Wholesome meals retail availability and cardiovascular mortality within the US: a cohort research
BMJ open. 07/09/2021; 11 (7): e048390. doi: 10.1136 / bmjopen-2020-048390.
OBJECTIVE: We investigated the relationship between healthy presence in food retail and cardiovascular mortality, taking socio-demographic characteristics into account. This association could provide information about efforts to maintain or increase local supermarkets or to produce market availability.
DESIGN: Cohort study combining Mortality Disparities in American Communities (individual-level data from the 2008 American Community Survey linked to National Death Index records from 2008 to 2015) and data on retail businesses.
ATTITUDE: In the continental US, area-based sociodemographic and retail characteristics have been linked to place of residence through zip code table area (ZCTA). Instead, sensitivity analyzes used census areas that were restricted to urban or district-based classes or that took into account non-independence with the help of frailty models.
PARTICIPANTS: 2,753,000 people aged 25 and over living in households with fully equipped kitchens, excluding group accommodation.
PRIMARY AND SECONDARY OUTCOMES MEASURES: Cardiovascular mortality (primary) and all-cause mortality (secondary).
RESULTS: 82% had a healthy food retail business (supermarket, grocery store) within their ZCTA. The density of this retail trade was correlated with the density of unhealthy food sources (e.g. fast food, convenience store). In fully adjusted models (with adjustment for gender, age), a healthy presence in food retail was not associated with reduced cardiovascular (HR: 1.03; 95% CI 1.00 to 1.07) or all-cause mortality (HR: 1.05 ; 95% CI 1.04 to 1.06) related, marital status, date of birth, black race, Hispanic ethnicity, educational level, income, median household income, population density, accessible target density). The zero finding for cardiovascular mortality was consistent across all adaptation strategies, including minimally adapted models (individual demographic data only), sensitivity analyzes in relation to the setting and across gender or household types. However, an unhealthy presence in food retail was associated with increased all-cause mortality (HR: 1.15; 95% CI 1.11 to 1.20).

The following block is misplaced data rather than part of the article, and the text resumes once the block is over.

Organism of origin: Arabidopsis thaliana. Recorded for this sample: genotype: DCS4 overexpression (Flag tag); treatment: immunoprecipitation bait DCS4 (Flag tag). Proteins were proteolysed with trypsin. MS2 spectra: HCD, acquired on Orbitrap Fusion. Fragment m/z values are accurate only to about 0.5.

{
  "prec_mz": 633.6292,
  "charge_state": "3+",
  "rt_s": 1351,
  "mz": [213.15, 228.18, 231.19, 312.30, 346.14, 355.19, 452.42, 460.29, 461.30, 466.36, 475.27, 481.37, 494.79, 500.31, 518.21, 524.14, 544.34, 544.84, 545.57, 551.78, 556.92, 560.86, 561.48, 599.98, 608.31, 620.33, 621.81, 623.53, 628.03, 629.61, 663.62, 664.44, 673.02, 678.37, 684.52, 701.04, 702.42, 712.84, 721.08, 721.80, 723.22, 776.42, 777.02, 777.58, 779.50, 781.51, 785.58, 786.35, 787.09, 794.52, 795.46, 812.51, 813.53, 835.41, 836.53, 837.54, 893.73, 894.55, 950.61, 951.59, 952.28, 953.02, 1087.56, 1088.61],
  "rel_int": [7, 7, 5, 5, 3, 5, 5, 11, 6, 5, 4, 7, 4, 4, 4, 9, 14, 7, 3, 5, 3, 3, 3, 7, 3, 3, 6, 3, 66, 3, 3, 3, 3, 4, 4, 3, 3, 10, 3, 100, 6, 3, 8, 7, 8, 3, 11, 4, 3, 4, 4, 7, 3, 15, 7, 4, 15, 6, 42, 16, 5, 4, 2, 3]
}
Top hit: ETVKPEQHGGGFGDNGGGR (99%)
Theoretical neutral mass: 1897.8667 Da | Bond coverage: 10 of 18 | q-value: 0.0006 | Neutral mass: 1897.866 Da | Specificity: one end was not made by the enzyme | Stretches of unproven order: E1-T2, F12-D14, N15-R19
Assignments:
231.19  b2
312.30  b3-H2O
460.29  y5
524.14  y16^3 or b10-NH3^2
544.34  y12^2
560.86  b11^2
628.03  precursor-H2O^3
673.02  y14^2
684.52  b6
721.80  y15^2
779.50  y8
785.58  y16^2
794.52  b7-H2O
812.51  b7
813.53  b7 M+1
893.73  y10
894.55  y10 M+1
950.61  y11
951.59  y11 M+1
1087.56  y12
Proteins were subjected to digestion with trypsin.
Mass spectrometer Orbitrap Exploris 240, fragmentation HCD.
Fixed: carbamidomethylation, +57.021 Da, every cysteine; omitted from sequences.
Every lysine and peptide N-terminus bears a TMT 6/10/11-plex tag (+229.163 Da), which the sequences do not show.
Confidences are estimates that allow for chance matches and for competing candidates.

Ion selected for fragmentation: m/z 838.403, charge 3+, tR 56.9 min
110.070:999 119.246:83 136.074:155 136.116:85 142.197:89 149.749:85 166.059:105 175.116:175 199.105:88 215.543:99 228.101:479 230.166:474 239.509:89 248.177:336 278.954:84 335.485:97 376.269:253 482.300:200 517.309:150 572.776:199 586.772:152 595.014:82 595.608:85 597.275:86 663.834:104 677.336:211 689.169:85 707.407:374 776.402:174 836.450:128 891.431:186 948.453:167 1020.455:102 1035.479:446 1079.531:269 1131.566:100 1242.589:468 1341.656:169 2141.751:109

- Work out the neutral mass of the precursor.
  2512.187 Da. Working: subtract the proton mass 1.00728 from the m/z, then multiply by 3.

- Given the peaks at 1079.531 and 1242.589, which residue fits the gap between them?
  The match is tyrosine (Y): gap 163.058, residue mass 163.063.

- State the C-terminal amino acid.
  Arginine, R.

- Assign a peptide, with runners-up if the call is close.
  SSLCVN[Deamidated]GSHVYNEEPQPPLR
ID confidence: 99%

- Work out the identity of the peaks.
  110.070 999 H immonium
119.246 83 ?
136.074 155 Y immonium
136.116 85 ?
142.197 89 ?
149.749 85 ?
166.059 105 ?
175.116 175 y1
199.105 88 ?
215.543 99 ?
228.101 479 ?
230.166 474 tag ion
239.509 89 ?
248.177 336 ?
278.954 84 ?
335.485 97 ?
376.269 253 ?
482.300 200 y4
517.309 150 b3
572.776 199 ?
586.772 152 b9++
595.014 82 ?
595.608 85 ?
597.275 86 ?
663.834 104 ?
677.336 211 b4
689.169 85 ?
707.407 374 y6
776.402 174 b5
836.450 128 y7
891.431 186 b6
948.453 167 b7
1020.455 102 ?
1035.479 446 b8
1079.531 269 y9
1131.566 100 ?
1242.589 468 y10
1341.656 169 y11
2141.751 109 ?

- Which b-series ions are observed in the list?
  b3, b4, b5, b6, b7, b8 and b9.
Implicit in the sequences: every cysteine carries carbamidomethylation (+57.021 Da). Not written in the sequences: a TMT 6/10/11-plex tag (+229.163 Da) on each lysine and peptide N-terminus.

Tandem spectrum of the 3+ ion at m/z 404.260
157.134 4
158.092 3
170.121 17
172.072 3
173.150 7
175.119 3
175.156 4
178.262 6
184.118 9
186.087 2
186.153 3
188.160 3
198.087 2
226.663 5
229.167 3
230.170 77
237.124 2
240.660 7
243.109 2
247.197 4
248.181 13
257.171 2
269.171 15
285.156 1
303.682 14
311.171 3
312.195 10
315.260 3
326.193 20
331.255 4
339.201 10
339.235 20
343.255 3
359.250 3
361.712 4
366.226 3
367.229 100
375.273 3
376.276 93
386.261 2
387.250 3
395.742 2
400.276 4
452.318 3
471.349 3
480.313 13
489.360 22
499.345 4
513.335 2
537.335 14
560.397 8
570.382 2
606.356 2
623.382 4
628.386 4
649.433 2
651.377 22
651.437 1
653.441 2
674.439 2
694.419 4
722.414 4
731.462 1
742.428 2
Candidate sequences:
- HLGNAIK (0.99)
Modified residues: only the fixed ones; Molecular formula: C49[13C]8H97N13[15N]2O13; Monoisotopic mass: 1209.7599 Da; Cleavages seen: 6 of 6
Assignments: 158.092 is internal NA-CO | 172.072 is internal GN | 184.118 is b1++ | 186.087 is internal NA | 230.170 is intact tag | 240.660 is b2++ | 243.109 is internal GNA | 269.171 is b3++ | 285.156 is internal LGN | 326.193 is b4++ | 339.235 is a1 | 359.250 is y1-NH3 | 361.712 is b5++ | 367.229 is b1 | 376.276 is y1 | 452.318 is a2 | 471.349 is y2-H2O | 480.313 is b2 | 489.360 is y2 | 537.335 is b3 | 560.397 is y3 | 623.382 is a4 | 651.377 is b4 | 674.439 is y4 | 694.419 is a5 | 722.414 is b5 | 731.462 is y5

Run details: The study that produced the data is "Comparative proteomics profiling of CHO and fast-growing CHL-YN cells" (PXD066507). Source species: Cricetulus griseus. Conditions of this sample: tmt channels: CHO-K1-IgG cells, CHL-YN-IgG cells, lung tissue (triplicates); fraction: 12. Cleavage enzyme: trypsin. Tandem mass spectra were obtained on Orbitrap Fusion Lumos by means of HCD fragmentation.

CONCLUSIONS: This study, which examined food establishments in administrative areas of the United States, did not support the presumed association between the availability of healthy food in retail stores and reduced cardiovascular mortality; an association between unhealthy presence in grocery stores and higher mortality rates was not specific for cardiovascular causes.
PMID: 34244272 | DOI: 10.1136 / bmjopen-2020-048390